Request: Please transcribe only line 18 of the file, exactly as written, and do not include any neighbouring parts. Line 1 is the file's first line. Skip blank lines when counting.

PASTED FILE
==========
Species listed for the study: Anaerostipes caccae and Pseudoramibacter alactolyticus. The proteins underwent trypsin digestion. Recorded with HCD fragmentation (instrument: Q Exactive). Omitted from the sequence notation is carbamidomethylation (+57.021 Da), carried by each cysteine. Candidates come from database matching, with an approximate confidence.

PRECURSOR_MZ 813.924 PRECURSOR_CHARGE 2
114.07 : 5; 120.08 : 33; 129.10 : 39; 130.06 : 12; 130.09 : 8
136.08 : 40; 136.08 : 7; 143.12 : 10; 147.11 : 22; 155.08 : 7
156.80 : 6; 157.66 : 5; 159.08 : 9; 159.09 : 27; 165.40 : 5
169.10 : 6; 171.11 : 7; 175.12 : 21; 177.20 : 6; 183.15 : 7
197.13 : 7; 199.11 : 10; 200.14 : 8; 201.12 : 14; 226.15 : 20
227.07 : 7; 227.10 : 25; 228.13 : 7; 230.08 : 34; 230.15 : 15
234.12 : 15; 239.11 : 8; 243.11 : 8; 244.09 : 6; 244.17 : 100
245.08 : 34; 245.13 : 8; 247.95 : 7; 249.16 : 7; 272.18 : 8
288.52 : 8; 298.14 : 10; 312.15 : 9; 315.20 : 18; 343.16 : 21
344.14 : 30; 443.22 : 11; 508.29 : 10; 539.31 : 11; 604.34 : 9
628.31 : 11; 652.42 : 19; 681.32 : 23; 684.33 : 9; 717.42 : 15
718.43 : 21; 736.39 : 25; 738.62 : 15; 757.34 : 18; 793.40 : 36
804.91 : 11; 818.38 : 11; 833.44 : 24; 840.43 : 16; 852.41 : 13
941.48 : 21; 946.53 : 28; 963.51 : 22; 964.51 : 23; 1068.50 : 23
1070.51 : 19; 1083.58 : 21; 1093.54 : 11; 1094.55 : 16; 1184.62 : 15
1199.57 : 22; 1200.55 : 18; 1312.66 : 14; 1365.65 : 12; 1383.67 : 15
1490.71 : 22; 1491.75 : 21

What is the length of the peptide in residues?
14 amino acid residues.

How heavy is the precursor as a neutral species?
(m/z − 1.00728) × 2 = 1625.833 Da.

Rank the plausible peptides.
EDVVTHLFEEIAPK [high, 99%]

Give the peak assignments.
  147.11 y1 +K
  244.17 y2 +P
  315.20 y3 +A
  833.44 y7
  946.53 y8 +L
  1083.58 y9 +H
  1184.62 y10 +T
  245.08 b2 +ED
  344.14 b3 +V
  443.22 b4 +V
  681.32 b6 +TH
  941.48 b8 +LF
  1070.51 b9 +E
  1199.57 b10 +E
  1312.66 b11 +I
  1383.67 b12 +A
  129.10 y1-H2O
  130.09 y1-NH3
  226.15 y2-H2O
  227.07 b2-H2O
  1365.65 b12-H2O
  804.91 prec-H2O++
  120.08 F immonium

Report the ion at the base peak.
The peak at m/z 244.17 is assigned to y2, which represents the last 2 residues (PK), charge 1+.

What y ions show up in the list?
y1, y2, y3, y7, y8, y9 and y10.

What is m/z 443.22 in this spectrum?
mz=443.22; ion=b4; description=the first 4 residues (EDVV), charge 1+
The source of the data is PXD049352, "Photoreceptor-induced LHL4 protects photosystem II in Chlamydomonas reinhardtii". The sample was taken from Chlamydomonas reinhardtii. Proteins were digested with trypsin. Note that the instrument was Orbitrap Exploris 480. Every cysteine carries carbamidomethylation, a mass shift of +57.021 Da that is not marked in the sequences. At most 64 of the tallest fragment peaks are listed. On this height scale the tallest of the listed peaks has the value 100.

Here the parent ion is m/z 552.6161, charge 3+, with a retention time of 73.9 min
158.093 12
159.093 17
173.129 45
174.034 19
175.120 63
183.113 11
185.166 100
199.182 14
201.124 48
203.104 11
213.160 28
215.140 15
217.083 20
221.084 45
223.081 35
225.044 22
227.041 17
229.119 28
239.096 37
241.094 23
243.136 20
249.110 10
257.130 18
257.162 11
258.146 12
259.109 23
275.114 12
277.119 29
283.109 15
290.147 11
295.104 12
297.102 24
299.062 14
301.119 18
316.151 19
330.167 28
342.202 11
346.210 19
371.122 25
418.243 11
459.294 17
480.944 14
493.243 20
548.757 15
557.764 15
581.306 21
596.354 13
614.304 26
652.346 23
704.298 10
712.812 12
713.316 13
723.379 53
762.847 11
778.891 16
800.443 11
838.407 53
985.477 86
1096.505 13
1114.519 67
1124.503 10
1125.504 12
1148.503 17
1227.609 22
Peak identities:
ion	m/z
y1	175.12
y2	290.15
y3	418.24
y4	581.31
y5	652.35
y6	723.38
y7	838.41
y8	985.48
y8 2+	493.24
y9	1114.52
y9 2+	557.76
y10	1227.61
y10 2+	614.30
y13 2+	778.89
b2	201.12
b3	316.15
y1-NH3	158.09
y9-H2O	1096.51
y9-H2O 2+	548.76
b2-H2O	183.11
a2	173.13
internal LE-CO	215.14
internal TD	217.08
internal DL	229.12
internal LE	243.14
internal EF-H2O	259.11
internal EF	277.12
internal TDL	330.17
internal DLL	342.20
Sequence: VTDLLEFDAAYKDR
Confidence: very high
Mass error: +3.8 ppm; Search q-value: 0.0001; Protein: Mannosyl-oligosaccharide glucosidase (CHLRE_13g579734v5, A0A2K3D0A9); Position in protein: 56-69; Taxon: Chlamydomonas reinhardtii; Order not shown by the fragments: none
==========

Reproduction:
1199.57 : 22; 1200.55 : 18; 1312.66 : 14; 1365.65 : 12; 1383.67 : 15